“Watch out for art, Crake used to say. As soon as they start doing art, we’re in trouble. Symbolic thinking of any kind would signal a downfall, in Crake’s view. Next they’d be inventing idols…” This passage on page 361 sums up so much, and really puts what I feel is a nice bow on the book. Sprinkled throughout the pages, two themes are dominant. Art, and religion, and in a way, a hybrid between art and religion is proposed in these pages.

““I thought you didn’t believe in God,” said Jimmy. “I don’t believe in Nature either,” said Crake, “Or not with a capital N.”” This passage is from page 206, and gives great insight into the character of Crake. It is clear that he believes at least in “nature”, but not in “Nature” the concept of pure, untouched “nature”. And given the world that Atwood portrays in Oryx and Crake, it is a possibility that “Nature” is an extinct being. The more interesting point is with the disbelief in God that Crake admits to. This is in contrary to how he is viewed by the Crakers, his creation and their god. No clearer is this oxymoron expressed than on page 104, “Crake was against the notion of God or of gods of any kind, and would surely be disgusted by the spectacle of his own gradual deification.” But what is Crake but a god?

He is not a god in the omnipotent sense, he has limits, and clearly he is mortal. But in the second half of the book, Crake works a great deal with gene splicing and the creation of new life. Something generally left to the realm of gods. On page 302, Crake is showing Jimmy around Paradice and at the introduction of the Crakers, he turns to Jimmy, “”You know how they’ve got floor models, in furniture stores?” said Crake. “Yeah?” “These are the floor models.”” Clearly the Crakers are the pride and joy, the models to be displayed, created, from genes, by Crake and others. Clearly, despite his best efforts, Crake has become a god. Wielding the power of life, and almost conquering death, Crake has elevated among men, becoming the very thing he ultimately detested. There was nothing he could do to stop it, he gave life. His art, the art of genetics, has taken a life of their own. And in the very moment art is released on the world, it takes a life of its own.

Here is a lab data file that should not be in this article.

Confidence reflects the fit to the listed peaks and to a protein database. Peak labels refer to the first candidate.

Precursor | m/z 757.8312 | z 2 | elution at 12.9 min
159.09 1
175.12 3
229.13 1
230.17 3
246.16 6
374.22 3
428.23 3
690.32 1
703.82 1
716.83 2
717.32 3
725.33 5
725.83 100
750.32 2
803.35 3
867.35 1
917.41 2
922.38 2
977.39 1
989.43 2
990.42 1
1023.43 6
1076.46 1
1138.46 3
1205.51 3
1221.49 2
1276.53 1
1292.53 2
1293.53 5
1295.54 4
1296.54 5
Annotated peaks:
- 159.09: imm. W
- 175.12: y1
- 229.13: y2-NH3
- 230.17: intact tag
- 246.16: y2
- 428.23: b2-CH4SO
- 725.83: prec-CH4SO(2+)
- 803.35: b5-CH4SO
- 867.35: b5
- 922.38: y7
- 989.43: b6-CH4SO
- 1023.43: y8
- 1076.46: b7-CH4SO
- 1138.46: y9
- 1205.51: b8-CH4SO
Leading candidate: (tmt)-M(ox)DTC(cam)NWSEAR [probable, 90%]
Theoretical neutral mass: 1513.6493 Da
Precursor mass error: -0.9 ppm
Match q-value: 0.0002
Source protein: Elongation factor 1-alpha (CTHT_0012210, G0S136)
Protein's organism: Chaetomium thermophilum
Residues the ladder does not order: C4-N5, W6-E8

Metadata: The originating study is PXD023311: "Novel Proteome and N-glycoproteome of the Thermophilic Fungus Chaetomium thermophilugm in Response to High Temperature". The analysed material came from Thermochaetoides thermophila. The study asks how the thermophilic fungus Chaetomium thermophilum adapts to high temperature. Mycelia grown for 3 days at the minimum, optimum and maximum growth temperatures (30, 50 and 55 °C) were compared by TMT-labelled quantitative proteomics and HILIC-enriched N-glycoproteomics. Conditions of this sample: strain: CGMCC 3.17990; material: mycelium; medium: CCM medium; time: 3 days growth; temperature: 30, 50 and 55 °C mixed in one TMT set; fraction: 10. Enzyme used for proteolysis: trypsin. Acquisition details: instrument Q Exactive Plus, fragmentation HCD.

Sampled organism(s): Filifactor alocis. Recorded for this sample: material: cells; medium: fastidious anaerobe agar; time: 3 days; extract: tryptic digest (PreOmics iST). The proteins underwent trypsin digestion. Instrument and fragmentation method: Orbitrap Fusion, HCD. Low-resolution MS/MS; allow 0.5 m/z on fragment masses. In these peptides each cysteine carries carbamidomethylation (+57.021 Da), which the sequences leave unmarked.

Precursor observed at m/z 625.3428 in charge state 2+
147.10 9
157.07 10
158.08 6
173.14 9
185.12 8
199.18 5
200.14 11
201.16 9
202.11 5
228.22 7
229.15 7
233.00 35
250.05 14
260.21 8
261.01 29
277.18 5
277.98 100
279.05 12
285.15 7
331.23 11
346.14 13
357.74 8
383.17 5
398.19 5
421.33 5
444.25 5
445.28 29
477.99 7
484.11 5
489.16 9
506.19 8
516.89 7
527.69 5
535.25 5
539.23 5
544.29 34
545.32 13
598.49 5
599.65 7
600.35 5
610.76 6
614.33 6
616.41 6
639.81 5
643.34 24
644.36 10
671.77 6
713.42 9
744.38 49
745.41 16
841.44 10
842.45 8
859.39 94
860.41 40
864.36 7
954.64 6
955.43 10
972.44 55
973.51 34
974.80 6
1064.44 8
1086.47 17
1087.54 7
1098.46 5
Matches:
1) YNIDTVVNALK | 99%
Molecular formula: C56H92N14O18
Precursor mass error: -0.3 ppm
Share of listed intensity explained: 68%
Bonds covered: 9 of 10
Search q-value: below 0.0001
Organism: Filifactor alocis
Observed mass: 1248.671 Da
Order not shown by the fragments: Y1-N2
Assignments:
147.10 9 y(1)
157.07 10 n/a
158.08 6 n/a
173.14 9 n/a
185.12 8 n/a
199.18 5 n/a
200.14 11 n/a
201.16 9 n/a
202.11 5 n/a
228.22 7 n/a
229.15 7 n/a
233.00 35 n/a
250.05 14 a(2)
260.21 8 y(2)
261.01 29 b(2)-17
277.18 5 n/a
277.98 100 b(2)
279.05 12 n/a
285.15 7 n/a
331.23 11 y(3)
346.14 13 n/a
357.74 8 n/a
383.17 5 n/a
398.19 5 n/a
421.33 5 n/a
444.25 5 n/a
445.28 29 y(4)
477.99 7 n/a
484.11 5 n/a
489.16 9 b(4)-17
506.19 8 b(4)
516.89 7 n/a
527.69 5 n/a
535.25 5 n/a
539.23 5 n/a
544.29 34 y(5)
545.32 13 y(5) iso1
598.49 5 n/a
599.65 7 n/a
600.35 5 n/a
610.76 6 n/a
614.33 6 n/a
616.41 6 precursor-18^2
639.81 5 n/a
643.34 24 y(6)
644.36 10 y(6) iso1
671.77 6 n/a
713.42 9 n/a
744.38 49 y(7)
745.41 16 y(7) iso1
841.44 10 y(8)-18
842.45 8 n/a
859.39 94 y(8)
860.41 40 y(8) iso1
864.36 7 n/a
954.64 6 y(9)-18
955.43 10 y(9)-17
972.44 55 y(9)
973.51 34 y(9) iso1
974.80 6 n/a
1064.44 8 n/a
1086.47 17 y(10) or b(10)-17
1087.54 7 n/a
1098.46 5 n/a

Despite all of his power, Crake could not stop his “gradual deification”. He posthumously became a god in the eyes of his “children”. As Crake warned, they had invented idols, and were disappointments in Crake’s view. There’s nothing he can do, becoming the very thing he hated, to the creations he was ultimately disappointed in. The artist’s work belongs to the world, and there is nothing he can do to stop it.